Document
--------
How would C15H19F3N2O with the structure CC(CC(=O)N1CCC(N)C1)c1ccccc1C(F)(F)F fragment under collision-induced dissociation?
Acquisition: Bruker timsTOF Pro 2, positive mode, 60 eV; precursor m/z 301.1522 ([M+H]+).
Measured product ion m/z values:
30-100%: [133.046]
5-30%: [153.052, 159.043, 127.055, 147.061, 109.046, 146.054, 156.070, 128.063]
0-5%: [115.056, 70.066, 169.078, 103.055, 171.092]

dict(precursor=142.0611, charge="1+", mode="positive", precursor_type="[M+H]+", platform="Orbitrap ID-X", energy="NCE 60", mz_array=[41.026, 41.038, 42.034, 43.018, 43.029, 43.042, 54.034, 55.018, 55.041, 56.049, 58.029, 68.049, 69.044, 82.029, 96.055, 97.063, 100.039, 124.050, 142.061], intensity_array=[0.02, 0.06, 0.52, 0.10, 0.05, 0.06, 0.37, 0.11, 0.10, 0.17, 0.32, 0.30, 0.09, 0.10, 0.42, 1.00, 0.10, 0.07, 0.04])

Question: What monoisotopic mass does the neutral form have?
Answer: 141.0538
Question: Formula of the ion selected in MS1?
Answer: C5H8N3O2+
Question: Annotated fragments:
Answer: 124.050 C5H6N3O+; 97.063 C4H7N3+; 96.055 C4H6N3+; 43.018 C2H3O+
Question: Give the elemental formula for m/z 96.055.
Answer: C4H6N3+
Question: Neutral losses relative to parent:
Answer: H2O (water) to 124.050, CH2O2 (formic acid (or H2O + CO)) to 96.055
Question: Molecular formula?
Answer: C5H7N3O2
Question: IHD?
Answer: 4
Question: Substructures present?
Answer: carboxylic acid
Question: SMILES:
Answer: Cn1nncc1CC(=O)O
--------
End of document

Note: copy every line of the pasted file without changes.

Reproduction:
How would C15H19F3N2O with the structure CC(CC(=O)N1CCC(N)C1)c1ccccc1C(F)(F)F fragment under collision-induced dissociation?
Acquisition: Bruker timsTOF Pro 2, positive mode, 60 eV; precursor m/z 301.1522 ([M+H]+).
Measured product ion m/z values:
30-100%: [133.046]
5-30%: [153.052, 159.043, 127.055, 147.061, 109.046, 146.054, 156.070, 128.063]
0-5%: [115.056, 70.066, 169.078, 103.055, 171.092]

dict(precursor=142.0611, charge="1+", mode="positive", precursor_type="[M+H]+", platform="Orbitrap ID-X", energy="NCE 60", mz_array=[41.026, 41.038, 42.034, 43.018, 43.029, 43.042, 54.034, 55.018, 55.041, 56.049, 58.029, 68.049, 69.044, 82.029, 96.055, 97.063, 100.039, 124.050, 142.061], intensity_array=[0.02, 0.06, 0.52, 0.10, 0.05, 0.06, 0.37, 0.11, 0.10, 0.17, 0.32, 0.30, 0.09, 0.10, 0.42, 1.00, 0.10, 0.07, 0.04])

Question: What monoisotopic mass does the neutral form have?
Answer: 141.0538
Question: Formula of the ion selected in MS1?
Answer: C5H8N3O2+
Question: Annotated fragments:
Answer: 124.050 C5H6N3O+; 97.063 C4H7N3+; 96.055 C4H6N3+; 43.018 C2H3O+
Question: Give the elemental formula for m/z 96.055.
Answer: C4H6N3+
Question: Neutral losses relative to parent:
Answer: H2O (water) to 124.050, CH2O2 (formic acid (or H2O + CO)) to 96.055
Question: Molecular formula?
Answer: C5H7N3O2
Question: IHD?
Answer: 4
Question: Substructures present?
Answer: carboxylic acid
Question: SMILES:
Answer: Cn1nncc1CC(=O)O